Christmas Eve/Mission Statement

It’s Christmas Eve. No matter what you celebrate (or don’t celebrate), I hope everyone’s warm and snuggly with family, and anxiously anticipating tomorrow.

On to something else that might be fitting for this particular time of year:

I wrote this for one of my television production classes, but my dad recommended that upon restarting my blog, I should post it here as sort of a way of letting people know more about who I am and where I’m trying to go. So here you go. It’s written in the form of NPR’s “This I Believe” segments.

I believe in late nights serenaded by the whirr of an aging desktop computer, basking in the glow of the monitor, and crying until my head throbs. Or I guess in other terms, I believe in writing.

In fact, words are probably the one thing I am surest of. I must be, if I can spend years staring at blank Word documents, depriving myself of sleep and overall satisfaction with myself until I feel like smashing my head through a plate glass window. But still, I return to the chair, knowing that somewhere amidst all the frustration and self-doubt will come those precious few hours when all of a sudden the prose spills forth from me almost as profusely as the swear words had just a few minutes earlier.

It wasn’t always this way. I knew that I wanted to write since I was eight years old. When you’re eight years old you can do anything, but time and teenage angst can beat the confidence out of you like some punk with a baseball bat. I would like to say that I’m beyond feeling that way, that at some point during my teen years my fear of being incapable was proven unfounded. Not really. I am in a state of perpetual uncertainty. A chapter that I think is excellent one night is crap the next morning. To be honest, there is only one very specific moment in time when I know that what I’m doing, what I love, is right for me. It’s at three am, when I can’t pull myself to bed not because I’ve spent the last several hours skimming blog posts on Oh No They Didn’t! whilst slowly damaging my hearing beneath the blare of my headphones. I can’t sleep because finally, I can’t bear to leave my protagonist hanging there in mid-action on the page, as if dangling off a cliff, waiting for me to rescue him. I go to bed that night feeling like I climbed—no, leapt over—Mount Everest. That’s when I know I can make something of this.

And so I guess I really believe in dreams. Which actually leads me to my father. I have an incredible mother and sister as well, but my relationship with my father is different, because I am more like him than I could describe to you. He’s a writer too. He also knows what it’s like to be on the receiving end of that bat. But on top of that, he knows what it’s like to aspire for big, big things. I’m a first generation American, one of two children of Nigerian immigrants who arrived in San Francisco on an uncharacteristically clear and sunny day in 1984. Dad had made a career of his words in Nigeria. He’d worked in both print journalism and radio as an entertainment critic and a playwright, respectively. When he got to the states, all this changed. Doctors and schoolteachers in one country find themselves holding jobs and not careers out here. His writing had no outlet, nowhere to go except into a folder on the family computer.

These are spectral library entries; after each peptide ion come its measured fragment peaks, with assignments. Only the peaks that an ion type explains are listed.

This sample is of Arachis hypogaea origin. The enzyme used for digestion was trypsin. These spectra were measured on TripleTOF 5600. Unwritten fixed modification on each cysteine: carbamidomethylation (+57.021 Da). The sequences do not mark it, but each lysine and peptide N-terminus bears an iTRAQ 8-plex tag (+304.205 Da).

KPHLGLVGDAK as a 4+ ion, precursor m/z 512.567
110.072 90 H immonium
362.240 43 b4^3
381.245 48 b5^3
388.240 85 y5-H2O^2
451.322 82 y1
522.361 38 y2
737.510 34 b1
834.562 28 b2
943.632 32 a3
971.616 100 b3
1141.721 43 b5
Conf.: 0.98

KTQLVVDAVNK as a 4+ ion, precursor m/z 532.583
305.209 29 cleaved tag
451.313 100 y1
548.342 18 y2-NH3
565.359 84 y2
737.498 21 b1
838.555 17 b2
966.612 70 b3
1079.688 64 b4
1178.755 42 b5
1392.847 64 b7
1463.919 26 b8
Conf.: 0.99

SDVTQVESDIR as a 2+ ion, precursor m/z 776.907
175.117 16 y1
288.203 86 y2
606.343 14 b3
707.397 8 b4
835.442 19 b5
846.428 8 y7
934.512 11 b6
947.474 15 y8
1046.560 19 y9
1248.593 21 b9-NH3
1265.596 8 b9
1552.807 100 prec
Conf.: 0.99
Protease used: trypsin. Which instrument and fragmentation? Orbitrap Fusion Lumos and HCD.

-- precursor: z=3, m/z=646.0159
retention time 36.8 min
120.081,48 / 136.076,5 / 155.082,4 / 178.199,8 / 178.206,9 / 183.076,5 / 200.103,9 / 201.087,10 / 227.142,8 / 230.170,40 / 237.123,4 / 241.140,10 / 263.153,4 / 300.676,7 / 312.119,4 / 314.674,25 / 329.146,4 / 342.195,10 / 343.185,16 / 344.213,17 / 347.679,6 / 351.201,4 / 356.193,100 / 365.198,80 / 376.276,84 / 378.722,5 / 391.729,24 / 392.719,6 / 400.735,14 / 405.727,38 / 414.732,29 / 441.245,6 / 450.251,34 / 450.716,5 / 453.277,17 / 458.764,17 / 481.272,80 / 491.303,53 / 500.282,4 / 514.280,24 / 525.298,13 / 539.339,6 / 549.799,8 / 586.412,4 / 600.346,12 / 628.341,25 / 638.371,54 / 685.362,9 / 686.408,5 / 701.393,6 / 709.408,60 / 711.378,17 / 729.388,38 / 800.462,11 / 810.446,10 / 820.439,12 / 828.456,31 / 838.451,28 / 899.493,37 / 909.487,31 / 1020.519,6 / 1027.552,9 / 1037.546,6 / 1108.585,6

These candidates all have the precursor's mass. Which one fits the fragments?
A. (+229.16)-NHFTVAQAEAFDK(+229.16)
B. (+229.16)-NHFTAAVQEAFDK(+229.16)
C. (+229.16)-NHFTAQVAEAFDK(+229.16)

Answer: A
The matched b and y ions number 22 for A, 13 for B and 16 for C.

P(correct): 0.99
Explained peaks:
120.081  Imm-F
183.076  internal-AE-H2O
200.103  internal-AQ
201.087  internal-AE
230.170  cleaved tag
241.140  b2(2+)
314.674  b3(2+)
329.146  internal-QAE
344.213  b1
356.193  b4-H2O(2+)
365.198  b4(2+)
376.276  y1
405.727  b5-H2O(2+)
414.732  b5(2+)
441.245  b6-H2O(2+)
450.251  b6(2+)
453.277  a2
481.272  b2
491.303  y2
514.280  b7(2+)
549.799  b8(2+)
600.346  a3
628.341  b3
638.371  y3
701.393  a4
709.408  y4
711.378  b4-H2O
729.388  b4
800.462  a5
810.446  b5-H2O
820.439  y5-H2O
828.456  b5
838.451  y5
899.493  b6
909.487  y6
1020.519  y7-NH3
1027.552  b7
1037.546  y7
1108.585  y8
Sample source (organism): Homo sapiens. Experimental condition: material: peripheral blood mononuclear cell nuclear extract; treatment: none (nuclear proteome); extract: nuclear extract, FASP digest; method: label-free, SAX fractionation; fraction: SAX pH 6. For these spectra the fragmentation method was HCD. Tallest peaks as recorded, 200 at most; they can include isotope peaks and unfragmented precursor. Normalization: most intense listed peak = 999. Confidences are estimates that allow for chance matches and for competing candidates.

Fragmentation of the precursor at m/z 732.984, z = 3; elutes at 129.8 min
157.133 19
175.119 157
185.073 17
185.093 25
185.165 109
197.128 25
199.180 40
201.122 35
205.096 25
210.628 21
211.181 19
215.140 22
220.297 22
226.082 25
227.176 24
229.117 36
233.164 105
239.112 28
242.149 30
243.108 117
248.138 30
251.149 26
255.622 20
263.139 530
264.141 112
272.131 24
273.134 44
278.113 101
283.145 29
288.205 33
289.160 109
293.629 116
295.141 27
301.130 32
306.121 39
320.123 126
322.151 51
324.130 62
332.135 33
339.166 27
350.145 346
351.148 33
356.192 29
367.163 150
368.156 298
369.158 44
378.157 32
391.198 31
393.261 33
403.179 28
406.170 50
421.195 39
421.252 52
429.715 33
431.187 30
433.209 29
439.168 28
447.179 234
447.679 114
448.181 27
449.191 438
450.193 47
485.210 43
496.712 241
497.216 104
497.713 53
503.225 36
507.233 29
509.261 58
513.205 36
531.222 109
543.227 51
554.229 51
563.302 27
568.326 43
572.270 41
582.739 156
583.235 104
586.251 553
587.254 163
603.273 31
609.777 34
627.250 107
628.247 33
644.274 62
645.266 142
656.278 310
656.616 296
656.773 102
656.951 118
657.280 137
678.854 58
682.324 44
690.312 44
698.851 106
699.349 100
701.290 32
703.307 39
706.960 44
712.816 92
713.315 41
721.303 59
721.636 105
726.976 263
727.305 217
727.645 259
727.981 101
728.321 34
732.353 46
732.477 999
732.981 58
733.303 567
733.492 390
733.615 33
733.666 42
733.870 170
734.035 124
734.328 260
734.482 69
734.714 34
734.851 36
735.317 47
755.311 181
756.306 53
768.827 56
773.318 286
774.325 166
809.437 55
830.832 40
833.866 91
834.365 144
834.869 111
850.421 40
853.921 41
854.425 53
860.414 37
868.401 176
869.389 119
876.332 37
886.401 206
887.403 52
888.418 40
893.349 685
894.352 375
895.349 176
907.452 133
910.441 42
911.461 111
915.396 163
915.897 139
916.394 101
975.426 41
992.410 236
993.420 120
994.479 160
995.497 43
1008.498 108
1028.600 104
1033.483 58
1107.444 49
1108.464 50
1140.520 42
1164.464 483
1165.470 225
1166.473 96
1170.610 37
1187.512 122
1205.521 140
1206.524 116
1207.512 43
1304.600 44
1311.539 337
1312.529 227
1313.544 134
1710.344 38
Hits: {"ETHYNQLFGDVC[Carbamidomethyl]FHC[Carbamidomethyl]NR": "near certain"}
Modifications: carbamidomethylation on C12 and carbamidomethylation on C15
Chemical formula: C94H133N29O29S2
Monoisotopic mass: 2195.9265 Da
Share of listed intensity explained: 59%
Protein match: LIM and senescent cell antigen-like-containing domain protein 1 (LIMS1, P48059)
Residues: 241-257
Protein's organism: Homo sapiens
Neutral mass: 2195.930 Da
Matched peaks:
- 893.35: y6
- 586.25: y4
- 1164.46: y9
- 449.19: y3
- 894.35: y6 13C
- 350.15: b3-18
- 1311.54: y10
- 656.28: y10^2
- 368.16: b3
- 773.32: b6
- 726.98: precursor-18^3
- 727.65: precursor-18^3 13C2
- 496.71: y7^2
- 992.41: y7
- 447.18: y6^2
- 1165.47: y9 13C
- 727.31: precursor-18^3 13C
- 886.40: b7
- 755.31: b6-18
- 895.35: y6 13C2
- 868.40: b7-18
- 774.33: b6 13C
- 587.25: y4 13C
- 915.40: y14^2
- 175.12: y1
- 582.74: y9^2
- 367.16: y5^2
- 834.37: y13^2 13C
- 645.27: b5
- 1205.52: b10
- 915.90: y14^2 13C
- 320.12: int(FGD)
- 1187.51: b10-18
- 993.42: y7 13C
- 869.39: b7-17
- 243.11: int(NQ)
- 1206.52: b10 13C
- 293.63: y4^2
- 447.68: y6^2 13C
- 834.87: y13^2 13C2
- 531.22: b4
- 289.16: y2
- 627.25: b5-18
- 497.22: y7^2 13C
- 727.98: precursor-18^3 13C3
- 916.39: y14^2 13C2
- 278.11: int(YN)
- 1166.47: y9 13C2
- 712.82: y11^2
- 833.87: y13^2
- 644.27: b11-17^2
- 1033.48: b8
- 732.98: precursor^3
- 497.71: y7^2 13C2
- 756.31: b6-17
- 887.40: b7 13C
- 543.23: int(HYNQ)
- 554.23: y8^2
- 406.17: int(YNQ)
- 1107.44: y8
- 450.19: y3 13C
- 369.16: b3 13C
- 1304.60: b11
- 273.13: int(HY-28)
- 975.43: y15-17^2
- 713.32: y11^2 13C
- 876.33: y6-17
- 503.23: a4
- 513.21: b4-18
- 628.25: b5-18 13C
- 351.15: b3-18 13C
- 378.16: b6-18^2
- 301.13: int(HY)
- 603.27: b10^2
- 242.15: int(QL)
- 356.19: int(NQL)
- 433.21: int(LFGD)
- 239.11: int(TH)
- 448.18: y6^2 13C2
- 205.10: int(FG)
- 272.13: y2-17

My mom recently helped me see this in a new way. She and I and my sister and niece were coming home from long trip to our native Nigeria. I have never been fond of the exhausting side of travel—the luggage hauling and the long layovers and the constant takeoffs and landings. At that particular moment in time, I was glued to the seat as the plane ascended at 500 miles per hour, one hand clutching the armrest and the other squeezing my mother’s. Mom looked down at me with a sympathetic smirk. “You don’t have to be scared,” she said with her usual calmness. The plane shuddered and trembled, and I practically cut off her circulation, but she just smiled at me, like Mom’s supposed to. “Nothing’s going to happen.” I tried to tell her that she had no way of knowing this, no real reason to believe that. She just looked at me and said, “You still have so much to do with yourself. Look at you. Do you really think you would even have the opportunity to go back and forth between Nigeria and California if you weren’t meant to do something with it?” That’s when I thought to myself, Now that’s believing in someone. I’ve always been ambivalent about the idea of fate, but who’s to say that one might not receive an occasional cosmic nudge in the right direction?

So because of this, I believe in dreams. I certainly believe in my own, but I hope that someday I can be selfless enough to be passionate about someone else’s. My parents’ primary interests have always been my sister’s and my dreams. They would never have left their careers, families, or home, if they weren’t. She and I were their big, big aspirations. In my father, I could not have asked for a more supportive, encouraging human being to share my ambitions with. He has always made me feel like nothing short a worthy protégée, and for that I am immensely grateful. I guess it’s because of Mom, Dad, and Sis that I believe in family as well.

I spent days and days agonizing about how to get all this onto paper. I didn’t know what I believe. Or how to translate what I believe. Or whether or not I really wanted anyone to know anything about what I might believe. But what do you know, it’s done. I guess I’m doing something right.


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